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Chicken – from rescue to release

Bijgewerkt op: 19 dec. 2019

After getting in touch with David Jones – a Turaco Specialist from the UK – I was asked to write a story about Chicken for the International Turaco Society…and this is that story.

International Turaco Society Magazine Summer 2019 no 51

It is 2019 and although I have rehabilitated a variety of species this year I was able to learn all about raising a Schalow’s Turaco chick. The Turaco chick arrived in the morning of the 20th of February 2019. It was 7:50 AM and we were in the middle of filming a series, the entire film crew was super excited to hear about a young bird coming in. The gentlemen who brought the bird to the centre reported that his cat caught the little friend as a ‘present’ for him. He didn’t know where the bird came from and wanted to make sure the bird didn’t sustain any injuries so he wisely decided to bring the bird to us for care.

The chick was clearly stressed when I had him on my lap. He was breathing heavily and his mouth was wide open looking around. The physical exam showed nothing and we tried to do everything as quick and gently as possible. When cats have had birds in their mouth you can never be sure everything is alright. We decided to provide full medical support, those cat puncture wounds are very difficult to see with the naked eye. Pain relief, fluids, vitamins, calcium, antibiotics and a calm, warm and quiet place for an hour before we would start to feed the bird for the first time was our first step.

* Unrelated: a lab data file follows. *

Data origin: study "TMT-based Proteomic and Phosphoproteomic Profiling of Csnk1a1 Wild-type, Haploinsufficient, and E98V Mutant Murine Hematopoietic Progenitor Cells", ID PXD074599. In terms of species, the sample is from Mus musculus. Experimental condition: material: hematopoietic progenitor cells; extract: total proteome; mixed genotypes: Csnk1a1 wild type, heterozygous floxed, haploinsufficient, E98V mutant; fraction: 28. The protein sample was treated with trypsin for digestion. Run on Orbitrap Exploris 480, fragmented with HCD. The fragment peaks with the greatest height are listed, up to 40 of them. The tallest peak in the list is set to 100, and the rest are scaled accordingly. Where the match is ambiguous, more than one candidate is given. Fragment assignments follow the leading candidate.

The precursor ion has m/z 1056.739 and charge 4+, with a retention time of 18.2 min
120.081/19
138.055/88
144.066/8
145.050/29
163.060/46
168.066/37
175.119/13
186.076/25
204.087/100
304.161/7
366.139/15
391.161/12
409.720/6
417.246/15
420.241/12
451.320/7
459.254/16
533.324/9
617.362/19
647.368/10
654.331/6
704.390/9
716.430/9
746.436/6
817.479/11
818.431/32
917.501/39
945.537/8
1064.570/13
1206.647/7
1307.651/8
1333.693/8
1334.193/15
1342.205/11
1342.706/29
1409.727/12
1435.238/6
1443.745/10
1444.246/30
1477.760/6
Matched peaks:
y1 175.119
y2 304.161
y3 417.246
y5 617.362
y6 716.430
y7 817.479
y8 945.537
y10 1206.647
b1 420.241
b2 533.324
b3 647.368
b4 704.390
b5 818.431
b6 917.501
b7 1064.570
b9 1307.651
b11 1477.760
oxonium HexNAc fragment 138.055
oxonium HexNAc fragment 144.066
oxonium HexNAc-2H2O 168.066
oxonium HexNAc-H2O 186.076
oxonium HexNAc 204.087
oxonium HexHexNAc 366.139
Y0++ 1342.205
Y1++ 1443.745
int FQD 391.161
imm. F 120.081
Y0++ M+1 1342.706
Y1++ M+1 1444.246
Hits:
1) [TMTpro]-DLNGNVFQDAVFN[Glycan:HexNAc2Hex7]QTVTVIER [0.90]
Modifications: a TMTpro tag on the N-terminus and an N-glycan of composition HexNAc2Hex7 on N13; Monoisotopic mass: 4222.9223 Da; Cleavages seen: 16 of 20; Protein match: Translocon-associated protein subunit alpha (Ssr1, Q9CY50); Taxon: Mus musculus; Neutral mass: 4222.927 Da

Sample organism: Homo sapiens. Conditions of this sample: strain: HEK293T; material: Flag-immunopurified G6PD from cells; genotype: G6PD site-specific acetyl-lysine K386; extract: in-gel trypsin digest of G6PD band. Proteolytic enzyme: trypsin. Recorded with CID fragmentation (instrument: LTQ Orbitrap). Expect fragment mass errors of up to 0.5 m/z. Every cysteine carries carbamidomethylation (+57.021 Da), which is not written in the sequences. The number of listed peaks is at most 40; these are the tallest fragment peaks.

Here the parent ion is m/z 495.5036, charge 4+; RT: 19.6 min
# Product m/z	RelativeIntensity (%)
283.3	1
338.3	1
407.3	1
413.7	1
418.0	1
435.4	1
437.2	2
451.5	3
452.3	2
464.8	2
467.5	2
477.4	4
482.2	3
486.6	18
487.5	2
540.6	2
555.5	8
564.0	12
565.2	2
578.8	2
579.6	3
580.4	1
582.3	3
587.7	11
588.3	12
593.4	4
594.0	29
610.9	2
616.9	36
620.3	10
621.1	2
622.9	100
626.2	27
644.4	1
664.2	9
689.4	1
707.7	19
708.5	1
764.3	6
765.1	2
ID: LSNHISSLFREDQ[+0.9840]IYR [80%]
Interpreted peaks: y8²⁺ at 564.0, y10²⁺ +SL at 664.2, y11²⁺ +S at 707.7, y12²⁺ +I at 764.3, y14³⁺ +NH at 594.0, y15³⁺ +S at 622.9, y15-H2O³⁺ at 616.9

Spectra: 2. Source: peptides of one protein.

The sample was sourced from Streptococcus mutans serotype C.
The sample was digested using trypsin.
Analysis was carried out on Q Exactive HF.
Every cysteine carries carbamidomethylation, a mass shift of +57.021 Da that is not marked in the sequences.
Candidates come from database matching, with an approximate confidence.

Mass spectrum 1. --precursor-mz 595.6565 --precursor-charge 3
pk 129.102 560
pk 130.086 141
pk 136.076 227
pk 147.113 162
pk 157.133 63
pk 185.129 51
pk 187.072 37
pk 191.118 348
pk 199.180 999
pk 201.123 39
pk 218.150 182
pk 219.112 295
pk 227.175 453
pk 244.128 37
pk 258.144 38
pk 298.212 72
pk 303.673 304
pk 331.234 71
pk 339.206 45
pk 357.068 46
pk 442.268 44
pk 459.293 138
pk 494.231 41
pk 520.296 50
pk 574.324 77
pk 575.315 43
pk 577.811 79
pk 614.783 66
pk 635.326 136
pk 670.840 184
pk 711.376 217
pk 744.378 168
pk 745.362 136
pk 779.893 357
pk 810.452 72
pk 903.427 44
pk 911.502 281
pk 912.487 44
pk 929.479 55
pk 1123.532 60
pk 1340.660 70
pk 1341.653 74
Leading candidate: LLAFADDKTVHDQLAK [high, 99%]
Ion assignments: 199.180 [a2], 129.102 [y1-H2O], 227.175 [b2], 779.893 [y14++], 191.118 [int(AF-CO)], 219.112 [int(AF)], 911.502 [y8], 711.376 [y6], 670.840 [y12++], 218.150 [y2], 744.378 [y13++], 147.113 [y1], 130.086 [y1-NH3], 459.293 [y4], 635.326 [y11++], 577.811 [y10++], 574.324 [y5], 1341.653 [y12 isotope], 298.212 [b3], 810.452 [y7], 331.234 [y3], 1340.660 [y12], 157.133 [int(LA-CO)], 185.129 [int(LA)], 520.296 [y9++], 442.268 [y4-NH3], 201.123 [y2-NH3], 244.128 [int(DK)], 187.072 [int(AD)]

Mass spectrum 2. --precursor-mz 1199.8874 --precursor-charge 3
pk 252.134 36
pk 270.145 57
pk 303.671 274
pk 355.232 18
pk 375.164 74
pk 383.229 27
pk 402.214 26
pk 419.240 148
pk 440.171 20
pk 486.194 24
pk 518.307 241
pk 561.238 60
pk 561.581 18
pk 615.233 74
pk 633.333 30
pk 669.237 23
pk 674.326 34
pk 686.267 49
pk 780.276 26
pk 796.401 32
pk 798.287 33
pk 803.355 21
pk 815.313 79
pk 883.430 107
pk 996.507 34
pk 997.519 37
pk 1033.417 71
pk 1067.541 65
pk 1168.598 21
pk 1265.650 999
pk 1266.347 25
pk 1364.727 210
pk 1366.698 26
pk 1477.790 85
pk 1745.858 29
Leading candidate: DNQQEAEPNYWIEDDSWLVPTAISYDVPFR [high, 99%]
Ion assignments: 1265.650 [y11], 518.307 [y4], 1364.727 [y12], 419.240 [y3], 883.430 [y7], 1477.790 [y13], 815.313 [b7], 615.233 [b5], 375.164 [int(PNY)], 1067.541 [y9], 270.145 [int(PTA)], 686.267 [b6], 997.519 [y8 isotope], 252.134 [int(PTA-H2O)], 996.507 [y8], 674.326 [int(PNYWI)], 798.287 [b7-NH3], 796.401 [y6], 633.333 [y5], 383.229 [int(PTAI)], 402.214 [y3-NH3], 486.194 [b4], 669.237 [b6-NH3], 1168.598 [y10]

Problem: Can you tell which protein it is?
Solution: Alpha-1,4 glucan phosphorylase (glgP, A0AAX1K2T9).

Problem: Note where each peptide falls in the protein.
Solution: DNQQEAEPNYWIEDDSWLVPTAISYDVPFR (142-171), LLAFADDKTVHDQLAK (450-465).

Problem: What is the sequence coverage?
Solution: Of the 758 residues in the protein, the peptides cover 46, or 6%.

A first feed

Day 1 - Feeding becomes messy

The first feeding turned into a mess. The slurry I made was obviously not appreciated by him. He kept asking for food and shook his head whenever he received some. His basket which he was placed in temporarily, turned quickly in one big disaster. On top of that he kept walking around in the basket in the slurry and soon he was covered in food. This one is going to be interesting!

A second feed

A Turaco in his blanket after intake
Chicken resting in his blanket

The second feed wasn’t much better and we had to force-feed him to make sure he would get enough food for the day. Luckily he took this very well and later on he settled well in his new enclosure for the night. He snuggled up in his blanket that was placed as a little nest. When I left him for the night I had my fingers crossed: young birds, the amount of stress he received, when you do this kind of work you need to be prepared for the worst.

Did he make it?

The following day early in the morning I could hear him squeeking once I entered the building, a rush of excitement went through me when I heard him: he is still with us! Clearly he was bright enough and I couldn’t resist thinking that his vocalizations are super cute. We tried a different approach where we offered different sizes of fruit pieces thanks to the input from David Jones. After sending the weight, 120 grams and a picture David advised me that this Turaco wasn’t super young anymore, so no need for the slurry! The bird actually looked a bit like a small black chicken to most o